Medical and scientific degrees give a surprising range of career options. My own path courses through academia, but careers in a variety of businesses present other options.
Jobs outside of the ivory tower, and sometimes within it, require different documentation than a faculty position.
A number of documents summarize careers, including our qualifications, experience, and fit with various positions. For faculty, the gold standard is the curriculum vitae followed closely by the NIH biosketch. The business world relies more on resumes and shorter documents that must be focused to the desired position.The curriculum vitae or CV is an all-inclusive document. Most institutions of higher learning have a preferred format. Anything can be included on this document; if in doubt, list it. This is one time when less is not more! Your CV should be ready to print at all times. Also, include the print date on your CV so outdated copies can be readily identified. Do not obfuscate on this document; if required, separate peer-reviewed and invited papers and presentation, and make sure your status on grants is clear. Use standard fonts, minimal color, and no pictures. Any of these items may limit scannability of your document!
The NIH biosketch is a bit less complete than the CV, but far more manageable for grant applications or speaker introductions. The format changed recently, adding a “personal statement” block (ridiculed here) that lets an investigator focus their biosketch on a specific proposal. Keep this document ready-to-go as well, other than customizing the statement section. Be sure and download the latest form and instructions from nih.gov; you never know when those crazy federal employees will change things up again!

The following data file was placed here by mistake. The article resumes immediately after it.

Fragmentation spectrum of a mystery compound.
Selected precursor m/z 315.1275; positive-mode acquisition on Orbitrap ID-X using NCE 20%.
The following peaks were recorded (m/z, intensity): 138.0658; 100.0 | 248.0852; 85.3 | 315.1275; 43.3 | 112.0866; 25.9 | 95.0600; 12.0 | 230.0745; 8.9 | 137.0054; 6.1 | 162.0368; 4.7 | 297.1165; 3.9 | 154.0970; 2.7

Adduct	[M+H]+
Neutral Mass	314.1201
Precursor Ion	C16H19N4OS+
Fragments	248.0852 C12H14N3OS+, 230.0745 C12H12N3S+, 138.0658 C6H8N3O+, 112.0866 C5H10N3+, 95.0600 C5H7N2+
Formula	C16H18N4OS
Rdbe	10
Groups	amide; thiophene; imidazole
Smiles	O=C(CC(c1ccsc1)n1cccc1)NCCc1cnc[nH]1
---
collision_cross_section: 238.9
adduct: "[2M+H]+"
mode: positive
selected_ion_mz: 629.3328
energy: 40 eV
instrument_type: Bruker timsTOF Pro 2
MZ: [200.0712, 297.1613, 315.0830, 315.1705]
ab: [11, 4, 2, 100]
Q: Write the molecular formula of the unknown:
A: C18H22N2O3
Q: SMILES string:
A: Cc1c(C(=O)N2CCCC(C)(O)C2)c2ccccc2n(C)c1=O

An executive summary supplements a traditional CV. This brief, 1 or 2 page synopsis document, provides a snap-shot of stuff tailored to your current career objective. The summary is always printed in portrait format. Following contact information, the objective statement is a brief (2-3 lines) description of what you wish to do, your top strengths, skills, or talents, and a summary of results that can be expected if you join an organization. Qualifications follow in a short paragraph or a few bullet points. This section in why you can do what you say you will do. The achievements statement is a priority list, tailored for the position you seek, of accomplishments that illustrate your objectives and qualifications. This section should be constructive strategically, not exhaustively (your CV will do that). Use action words and quantify results when possible:
- Bad: Profits appeared to improve after my actions.
- Good: My actions increased profits 25% over 12 months.
The final document, the prospectus, also supplements a traditional CV. This instrument is very focused and limited to a single page printed in landscape format. Contact information and objective statement are similar to those of the executive summary. A profile section is similar to the qualifications statement of the executive summary. The difference is the final section, areas of expertise, which highlights skills, accomplishments, and personal characteristics applicable to the desired position.
Example of an Executive Summary:
Example of a Prospectus:
Providing summary documents appropriate to your job search can highlight relevant accomplishments. Their inclusion may help your new boss find that critical factor that gets you hired.
Photo courtesy of PhotoXpress. Other materials created by Pascale H. Lane, MD.